The downside of collective decision making, among colonial caterpillars.
Two heads are better than one! Or are they?
This is Sandra Tsing Loh with the Loh Down on Science,
saying, perhaps not--if you're a tent caterpillar.
Tent caterpillars are about the size of a tootsie roll. They live in colonies, where members share information. And, just like with bees, ants, or. . . Congress, more little minds working together means more success.
To find out, Audrey Dussutour, from the University of Sydney, built a rectangular mini lunchroom out of cardboard and plastic. At one end, she served a nutritionally balanced meal. At the other, junk food.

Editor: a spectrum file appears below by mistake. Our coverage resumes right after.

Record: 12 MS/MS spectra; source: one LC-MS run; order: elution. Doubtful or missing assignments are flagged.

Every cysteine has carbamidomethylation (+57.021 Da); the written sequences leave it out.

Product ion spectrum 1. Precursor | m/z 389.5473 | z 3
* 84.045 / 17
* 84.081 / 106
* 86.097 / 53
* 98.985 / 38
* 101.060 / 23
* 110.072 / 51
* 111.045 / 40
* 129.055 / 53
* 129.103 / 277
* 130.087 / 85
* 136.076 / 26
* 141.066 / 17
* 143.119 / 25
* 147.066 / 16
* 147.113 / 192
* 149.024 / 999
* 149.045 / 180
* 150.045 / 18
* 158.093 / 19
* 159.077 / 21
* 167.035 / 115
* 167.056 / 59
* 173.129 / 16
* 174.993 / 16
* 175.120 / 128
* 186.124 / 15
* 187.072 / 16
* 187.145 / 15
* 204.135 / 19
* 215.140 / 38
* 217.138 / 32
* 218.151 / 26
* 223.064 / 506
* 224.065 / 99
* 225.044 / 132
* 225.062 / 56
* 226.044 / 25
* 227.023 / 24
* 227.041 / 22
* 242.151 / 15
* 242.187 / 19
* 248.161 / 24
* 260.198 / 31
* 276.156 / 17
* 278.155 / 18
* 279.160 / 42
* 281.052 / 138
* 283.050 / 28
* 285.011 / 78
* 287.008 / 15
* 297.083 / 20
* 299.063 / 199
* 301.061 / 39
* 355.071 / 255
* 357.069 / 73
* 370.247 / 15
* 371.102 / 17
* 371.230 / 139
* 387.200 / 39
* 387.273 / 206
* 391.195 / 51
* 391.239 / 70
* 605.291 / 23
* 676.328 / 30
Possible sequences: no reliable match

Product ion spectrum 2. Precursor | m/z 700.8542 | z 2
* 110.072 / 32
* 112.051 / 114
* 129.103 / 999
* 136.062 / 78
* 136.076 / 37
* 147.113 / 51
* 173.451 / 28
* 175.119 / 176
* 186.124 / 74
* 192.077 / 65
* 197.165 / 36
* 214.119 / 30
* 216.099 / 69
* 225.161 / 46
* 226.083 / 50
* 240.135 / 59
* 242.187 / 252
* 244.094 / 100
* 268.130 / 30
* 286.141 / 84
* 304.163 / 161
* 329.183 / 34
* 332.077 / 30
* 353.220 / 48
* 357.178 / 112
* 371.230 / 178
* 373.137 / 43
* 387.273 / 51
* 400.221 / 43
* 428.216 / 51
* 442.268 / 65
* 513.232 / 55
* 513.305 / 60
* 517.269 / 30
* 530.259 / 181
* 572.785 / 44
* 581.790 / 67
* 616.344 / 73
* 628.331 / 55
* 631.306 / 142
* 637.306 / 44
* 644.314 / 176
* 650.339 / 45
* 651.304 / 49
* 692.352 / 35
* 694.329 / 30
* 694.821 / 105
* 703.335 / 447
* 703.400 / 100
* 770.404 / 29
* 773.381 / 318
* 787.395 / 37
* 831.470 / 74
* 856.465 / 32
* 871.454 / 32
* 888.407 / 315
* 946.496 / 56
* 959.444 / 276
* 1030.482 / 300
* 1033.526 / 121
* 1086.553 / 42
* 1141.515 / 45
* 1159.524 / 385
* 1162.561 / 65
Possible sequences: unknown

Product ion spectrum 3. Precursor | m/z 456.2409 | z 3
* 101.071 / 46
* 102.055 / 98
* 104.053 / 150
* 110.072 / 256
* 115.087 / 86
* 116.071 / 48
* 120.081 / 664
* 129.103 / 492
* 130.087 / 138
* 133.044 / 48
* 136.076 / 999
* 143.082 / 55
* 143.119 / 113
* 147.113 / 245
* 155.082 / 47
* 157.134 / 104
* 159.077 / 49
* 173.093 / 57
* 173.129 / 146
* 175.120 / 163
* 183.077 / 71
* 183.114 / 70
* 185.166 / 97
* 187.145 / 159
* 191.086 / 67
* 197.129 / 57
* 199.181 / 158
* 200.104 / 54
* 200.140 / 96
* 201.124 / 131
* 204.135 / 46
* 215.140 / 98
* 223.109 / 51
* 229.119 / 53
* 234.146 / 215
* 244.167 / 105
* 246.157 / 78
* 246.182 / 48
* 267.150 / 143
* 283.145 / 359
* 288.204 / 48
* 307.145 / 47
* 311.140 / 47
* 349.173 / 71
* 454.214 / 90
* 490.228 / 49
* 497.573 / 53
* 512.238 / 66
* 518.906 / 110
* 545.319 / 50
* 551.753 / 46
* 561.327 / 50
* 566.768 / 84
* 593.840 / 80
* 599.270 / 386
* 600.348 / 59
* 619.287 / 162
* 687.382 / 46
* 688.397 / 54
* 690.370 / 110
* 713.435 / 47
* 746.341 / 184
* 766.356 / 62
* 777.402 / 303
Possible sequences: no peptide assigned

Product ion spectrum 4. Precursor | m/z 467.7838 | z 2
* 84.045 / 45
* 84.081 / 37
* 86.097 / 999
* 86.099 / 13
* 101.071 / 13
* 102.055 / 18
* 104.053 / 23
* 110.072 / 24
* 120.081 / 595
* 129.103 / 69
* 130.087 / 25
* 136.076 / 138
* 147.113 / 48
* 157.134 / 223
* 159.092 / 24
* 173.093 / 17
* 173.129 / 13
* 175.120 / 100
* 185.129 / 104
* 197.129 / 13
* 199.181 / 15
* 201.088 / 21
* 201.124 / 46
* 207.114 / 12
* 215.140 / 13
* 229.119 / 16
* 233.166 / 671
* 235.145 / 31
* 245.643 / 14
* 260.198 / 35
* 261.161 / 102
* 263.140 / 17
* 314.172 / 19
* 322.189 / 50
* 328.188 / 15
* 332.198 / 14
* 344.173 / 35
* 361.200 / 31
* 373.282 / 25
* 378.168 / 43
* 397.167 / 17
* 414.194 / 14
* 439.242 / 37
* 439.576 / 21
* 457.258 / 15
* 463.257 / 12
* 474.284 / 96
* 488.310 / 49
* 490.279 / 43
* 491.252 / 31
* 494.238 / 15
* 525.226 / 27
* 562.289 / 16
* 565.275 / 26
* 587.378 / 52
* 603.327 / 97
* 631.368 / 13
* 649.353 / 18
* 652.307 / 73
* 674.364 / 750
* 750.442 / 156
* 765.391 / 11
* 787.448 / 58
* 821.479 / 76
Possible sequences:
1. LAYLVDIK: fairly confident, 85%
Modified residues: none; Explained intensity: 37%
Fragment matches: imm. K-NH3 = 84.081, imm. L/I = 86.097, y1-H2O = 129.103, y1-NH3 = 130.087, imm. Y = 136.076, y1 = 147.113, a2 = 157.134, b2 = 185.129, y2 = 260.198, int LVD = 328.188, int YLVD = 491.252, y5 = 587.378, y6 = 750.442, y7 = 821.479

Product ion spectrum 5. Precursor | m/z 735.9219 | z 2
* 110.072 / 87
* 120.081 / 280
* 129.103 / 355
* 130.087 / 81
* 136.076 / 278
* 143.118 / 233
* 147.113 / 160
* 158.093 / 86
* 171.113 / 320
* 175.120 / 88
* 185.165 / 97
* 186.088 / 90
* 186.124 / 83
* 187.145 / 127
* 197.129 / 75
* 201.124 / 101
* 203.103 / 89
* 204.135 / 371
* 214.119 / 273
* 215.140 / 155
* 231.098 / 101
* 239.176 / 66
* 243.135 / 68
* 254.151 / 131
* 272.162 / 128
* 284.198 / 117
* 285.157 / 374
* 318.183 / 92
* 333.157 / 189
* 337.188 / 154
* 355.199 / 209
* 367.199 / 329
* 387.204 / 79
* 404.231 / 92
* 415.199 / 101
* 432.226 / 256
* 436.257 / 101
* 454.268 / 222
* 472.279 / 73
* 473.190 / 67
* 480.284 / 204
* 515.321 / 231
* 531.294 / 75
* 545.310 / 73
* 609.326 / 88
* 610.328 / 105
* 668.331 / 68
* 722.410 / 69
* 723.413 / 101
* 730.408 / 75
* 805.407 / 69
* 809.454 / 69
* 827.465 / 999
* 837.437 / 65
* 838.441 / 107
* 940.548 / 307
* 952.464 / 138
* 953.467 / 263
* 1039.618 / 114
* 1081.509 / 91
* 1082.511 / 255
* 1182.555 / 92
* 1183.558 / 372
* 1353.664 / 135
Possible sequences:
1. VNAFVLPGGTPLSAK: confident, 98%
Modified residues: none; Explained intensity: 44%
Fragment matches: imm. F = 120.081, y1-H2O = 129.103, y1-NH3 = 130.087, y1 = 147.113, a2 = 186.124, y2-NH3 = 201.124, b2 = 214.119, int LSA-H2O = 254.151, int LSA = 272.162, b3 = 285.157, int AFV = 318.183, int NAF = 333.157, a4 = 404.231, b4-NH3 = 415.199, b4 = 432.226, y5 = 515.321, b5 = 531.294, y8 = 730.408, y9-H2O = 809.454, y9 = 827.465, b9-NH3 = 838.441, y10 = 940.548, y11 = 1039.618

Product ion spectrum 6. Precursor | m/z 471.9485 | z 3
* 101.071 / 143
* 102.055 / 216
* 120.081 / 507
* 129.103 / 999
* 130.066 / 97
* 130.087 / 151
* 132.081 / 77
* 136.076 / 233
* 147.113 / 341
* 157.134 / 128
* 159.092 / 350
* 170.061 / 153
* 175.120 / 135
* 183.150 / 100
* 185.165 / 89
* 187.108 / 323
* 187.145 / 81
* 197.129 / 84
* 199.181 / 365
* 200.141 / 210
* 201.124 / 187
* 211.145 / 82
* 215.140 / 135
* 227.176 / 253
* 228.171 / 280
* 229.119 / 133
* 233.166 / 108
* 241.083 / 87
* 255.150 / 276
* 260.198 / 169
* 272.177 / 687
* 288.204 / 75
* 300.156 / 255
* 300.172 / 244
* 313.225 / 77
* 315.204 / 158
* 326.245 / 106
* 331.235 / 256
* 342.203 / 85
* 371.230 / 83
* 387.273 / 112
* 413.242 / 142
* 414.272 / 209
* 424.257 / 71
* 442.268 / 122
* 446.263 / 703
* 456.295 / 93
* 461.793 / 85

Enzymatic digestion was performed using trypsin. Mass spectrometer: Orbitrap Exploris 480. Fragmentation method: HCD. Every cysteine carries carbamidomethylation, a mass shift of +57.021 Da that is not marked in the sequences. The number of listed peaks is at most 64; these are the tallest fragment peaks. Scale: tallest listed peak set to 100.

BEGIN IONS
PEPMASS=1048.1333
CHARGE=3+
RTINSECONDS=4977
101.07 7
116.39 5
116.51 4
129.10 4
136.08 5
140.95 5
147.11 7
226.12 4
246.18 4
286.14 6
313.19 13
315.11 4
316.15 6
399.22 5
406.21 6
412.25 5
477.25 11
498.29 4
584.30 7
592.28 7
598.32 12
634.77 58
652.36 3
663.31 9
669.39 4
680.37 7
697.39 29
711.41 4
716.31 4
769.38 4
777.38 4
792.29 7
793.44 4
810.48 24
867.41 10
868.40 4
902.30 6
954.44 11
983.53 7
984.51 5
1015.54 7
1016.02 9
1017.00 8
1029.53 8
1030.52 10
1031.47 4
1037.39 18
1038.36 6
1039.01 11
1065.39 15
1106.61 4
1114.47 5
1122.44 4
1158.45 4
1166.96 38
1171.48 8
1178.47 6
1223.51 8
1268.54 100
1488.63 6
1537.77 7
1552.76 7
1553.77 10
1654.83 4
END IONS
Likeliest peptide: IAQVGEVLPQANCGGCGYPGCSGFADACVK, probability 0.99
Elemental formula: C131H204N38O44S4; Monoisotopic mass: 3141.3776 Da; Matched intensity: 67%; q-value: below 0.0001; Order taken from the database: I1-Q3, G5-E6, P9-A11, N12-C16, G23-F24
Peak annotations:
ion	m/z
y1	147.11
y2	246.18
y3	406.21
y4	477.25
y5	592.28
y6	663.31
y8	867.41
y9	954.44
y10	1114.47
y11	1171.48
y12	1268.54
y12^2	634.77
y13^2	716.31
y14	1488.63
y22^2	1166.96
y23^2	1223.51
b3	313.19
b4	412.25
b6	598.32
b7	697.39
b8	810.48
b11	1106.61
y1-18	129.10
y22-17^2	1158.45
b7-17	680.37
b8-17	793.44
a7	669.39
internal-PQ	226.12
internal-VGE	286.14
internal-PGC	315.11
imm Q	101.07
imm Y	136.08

Forty famished tent caterpillars were released at the center.
In eleven of twenty trials, an intrepid caterpillar found the low-quality grub first-- and recruited its hungry compadres to join in.
The bugs COULD have gone off, on their own, to search for the BETTER food.
But did they? NEVER. Tent caterpillar society dictates that EVERY member has to toe the line, so the bugs automatically ate the bad grub.
In this case, making a decision collectively is a BAD decision.
Unlike how humans vote on American Idol, where our wisdom is infallible! Right!